Red Rocks Nats Day 1

Monroe Peak below me.
New pics.

Red Rocks website with results and live tracking.

Day 1 and it didn't disappoint!

I was keen to fly after not flying yesterday, so after the task was set (121 km north to Mt. Pleasant airport) I was all ready.  Denied initially since they pushed the start time back after I kitted up, but when the window opened for real I was 4th or 5th in the air.  I wanted to get a solid hour of flying in before the race started since I haven't flown here before.

I got my highest of the day, 17,300', right over launch and well before the start.  Of course this meant that when the start came 20 minutes later, I was way low and had a crappy start.

Heading north was initially super-slow, both because of a slight headwind, and also because the lift was very disorganized with slow climbs.  It took me forever to fly 20km, and by the time I reached the gap with highway 24, I was pretty much by myself.

This gap was a sink hole for many people, lots of sink and also lots of wind venturing through the gap towards Fish Lake.  Every climb was taking me deeper towards Fish Lake and the high plateau, and away from where I wanted to ultimately go.  At one point I had to make a desperate dash to a small hill in the hopes I would get out...otherwise it would be a long walk to the highway.  But the hill was working, and I was able to get back up and high with the help of Claudio and Szilard.

But by this time I had been pushed back along the "back range", not too bad a situation since there's lots of roads and LZ's back there, just very inconvenient to have to wait for retrieve in the blazing hot sun.  Every time I got below 8500' I could feel the heat building and was way overdressed (rare for me).  So I had a vested interest in staying high, if only to cool off!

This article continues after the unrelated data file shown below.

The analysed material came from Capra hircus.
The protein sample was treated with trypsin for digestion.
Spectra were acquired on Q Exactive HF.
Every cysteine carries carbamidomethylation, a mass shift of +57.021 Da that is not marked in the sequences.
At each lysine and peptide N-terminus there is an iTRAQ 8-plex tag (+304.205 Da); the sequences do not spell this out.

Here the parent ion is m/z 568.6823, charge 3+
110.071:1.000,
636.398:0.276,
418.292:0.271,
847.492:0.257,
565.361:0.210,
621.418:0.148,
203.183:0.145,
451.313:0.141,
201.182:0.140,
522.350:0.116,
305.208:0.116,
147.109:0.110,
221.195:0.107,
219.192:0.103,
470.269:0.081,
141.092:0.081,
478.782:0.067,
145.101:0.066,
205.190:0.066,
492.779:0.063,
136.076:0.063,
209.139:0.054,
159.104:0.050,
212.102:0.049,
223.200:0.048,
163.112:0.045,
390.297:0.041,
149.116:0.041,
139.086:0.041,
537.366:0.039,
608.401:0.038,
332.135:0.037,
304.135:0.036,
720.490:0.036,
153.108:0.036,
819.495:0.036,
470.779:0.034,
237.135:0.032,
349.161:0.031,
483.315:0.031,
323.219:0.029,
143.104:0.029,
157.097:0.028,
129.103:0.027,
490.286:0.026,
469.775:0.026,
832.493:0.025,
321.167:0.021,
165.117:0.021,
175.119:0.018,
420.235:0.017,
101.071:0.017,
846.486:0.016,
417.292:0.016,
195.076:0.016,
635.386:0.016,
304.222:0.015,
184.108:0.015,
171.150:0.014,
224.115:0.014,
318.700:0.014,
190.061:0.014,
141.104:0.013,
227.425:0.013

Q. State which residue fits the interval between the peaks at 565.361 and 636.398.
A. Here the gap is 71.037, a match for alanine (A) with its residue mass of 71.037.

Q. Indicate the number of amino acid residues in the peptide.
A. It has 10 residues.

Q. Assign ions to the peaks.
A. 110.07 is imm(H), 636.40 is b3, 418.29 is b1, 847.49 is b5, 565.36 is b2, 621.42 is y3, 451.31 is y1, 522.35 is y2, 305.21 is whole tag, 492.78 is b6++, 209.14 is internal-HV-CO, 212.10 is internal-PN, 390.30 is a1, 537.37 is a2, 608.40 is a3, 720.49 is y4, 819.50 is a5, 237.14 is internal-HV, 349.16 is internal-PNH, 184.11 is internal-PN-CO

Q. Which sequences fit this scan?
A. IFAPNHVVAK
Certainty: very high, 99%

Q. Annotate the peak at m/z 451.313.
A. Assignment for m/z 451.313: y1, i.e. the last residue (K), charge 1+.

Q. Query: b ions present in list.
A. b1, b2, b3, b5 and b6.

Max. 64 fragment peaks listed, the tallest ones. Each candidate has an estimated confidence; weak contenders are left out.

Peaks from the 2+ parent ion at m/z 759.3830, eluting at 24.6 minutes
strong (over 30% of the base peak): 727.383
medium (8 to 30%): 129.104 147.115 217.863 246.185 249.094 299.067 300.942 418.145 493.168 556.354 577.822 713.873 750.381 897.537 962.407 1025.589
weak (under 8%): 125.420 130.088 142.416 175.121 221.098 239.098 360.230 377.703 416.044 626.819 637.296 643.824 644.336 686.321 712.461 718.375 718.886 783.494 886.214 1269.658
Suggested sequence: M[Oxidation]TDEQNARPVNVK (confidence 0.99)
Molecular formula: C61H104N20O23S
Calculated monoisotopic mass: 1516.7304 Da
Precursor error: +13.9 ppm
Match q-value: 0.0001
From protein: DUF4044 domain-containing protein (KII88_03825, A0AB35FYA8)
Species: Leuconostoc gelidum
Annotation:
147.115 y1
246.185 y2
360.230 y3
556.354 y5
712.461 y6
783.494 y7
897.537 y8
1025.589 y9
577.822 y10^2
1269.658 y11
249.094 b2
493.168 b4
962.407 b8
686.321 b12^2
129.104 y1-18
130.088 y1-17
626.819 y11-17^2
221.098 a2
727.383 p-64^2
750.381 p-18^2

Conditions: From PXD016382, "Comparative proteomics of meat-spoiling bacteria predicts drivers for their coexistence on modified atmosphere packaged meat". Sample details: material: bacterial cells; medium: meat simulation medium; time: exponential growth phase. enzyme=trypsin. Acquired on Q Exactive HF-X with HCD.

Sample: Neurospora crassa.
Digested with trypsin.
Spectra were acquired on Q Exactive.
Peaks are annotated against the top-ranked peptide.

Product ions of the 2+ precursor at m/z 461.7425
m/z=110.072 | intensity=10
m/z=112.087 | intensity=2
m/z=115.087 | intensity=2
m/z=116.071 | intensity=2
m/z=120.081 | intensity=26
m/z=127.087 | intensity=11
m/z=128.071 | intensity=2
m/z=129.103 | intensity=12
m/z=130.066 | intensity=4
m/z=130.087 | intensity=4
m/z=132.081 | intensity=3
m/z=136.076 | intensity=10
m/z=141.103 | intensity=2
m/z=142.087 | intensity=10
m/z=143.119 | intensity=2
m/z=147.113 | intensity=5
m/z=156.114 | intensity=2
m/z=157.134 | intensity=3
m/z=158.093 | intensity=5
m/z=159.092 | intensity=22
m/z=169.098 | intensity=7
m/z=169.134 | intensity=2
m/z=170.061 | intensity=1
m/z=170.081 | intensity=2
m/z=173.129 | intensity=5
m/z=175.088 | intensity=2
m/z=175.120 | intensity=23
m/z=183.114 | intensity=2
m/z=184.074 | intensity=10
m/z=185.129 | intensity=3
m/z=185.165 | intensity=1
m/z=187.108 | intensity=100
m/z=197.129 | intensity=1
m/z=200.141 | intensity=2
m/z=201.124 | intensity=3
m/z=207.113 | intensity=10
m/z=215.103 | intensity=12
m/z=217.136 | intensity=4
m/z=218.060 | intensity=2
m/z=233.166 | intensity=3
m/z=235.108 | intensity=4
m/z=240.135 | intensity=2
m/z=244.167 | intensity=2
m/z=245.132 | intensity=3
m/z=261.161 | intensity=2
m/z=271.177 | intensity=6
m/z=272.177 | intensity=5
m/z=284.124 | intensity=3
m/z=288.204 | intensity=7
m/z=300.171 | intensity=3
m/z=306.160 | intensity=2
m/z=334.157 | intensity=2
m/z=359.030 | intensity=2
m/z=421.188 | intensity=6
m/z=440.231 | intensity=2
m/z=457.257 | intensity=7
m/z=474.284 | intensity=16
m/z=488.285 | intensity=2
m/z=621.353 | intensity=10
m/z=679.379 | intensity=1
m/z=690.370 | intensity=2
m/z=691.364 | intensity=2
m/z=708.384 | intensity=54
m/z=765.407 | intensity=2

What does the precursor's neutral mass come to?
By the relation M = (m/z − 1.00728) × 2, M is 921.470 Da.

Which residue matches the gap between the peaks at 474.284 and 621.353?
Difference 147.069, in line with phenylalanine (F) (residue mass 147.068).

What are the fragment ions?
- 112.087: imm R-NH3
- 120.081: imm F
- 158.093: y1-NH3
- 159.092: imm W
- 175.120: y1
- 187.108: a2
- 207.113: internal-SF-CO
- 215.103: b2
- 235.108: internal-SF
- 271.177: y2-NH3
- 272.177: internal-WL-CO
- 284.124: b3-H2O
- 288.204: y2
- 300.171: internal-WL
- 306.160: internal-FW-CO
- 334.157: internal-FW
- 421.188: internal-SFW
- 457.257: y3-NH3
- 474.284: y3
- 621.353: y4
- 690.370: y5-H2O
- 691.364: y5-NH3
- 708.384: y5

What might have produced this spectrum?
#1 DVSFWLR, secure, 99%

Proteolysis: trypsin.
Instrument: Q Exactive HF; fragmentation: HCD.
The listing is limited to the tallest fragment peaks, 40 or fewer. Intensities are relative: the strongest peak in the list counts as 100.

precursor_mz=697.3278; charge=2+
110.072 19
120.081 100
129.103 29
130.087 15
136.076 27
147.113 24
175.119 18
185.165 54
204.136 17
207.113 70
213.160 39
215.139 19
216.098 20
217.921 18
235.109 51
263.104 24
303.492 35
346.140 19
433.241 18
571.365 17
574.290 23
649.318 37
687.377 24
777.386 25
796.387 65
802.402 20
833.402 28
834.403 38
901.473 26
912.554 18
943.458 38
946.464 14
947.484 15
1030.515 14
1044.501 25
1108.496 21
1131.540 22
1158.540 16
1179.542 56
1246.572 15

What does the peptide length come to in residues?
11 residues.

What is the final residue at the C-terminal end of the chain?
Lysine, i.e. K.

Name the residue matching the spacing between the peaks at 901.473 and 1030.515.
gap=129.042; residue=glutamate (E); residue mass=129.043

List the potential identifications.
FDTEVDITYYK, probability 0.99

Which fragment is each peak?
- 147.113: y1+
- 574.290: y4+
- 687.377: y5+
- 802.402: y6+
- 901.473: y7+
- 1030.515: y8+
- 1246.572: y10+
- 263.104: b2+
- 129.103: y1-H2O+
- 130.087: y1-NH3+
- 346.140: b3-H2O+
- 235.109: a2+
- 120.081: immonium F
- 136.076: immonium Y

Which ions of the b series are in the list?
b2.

Flying north towards Mt. Pleasant.
The reason we were sent north was to avoid some moisture coming up from the south, apparently there is a monsoonal flow setting up and this was the forerunner.  The moisture manifested as nice clouds around 16,000' and it was converging between Glenwood and Salina where I was stuck behind highway 24.  With my climb from the small hill I was able to get back to cloudbase, and essentially surf the convergence as it slowly moved north.  Since this was the direction I wanted to go anyways, I was quite happy to stay with it and not outrun it.

However the convergence seemed to stall around Salina and I had to leave it behind.  It also meant the wind had switched, and what was once a headwind was now a tailwind.  Finally I was able to make some progress!

The run from Salina to Manti was pretty uneventful.  I made sure to stay high and cross the canyons with plenty of altitude.  But now the problem was the time...the goal closed at 7:30pm, and because I had gotten stuck back towards Fish Lake, I was now quite late and it was gonna be close as to whether I'd make goal by 7:30pm.

It was approaching 7pm and I was at Manti, with 40km still to go.  I was pretty sure I wouldn't make goal in time given my current altitude (and the lift was dying), so I made the decision to go for the death glide and see how far I could get in my remaining time.  Glided in quite still air to within 16km of goal when I finally ran out of altitude, landing around 7:15pm.

So in the end I made 105km, which I was quite happy with.  The speed section took 5 hours plus the 1 hour waiting for the start.  And the air was quite punchy but surprisingly average lift (I was expecting 6-7m/s but got mostly 2-3m/s).  This place has been described as a mix between Chelan and Owen's Valley, but today didn't really feel like either.  But a 6 hour flight, at high altitude, and with lots of active flying required, takes a lot out of a person!  I bet I'll sleep good tonight; if this is an example of the flying here, then it's gonna be a war of attrition to combat fatigue!

1 comment:

  1. Thanks Nicole for taking the time to blog - wish I was there!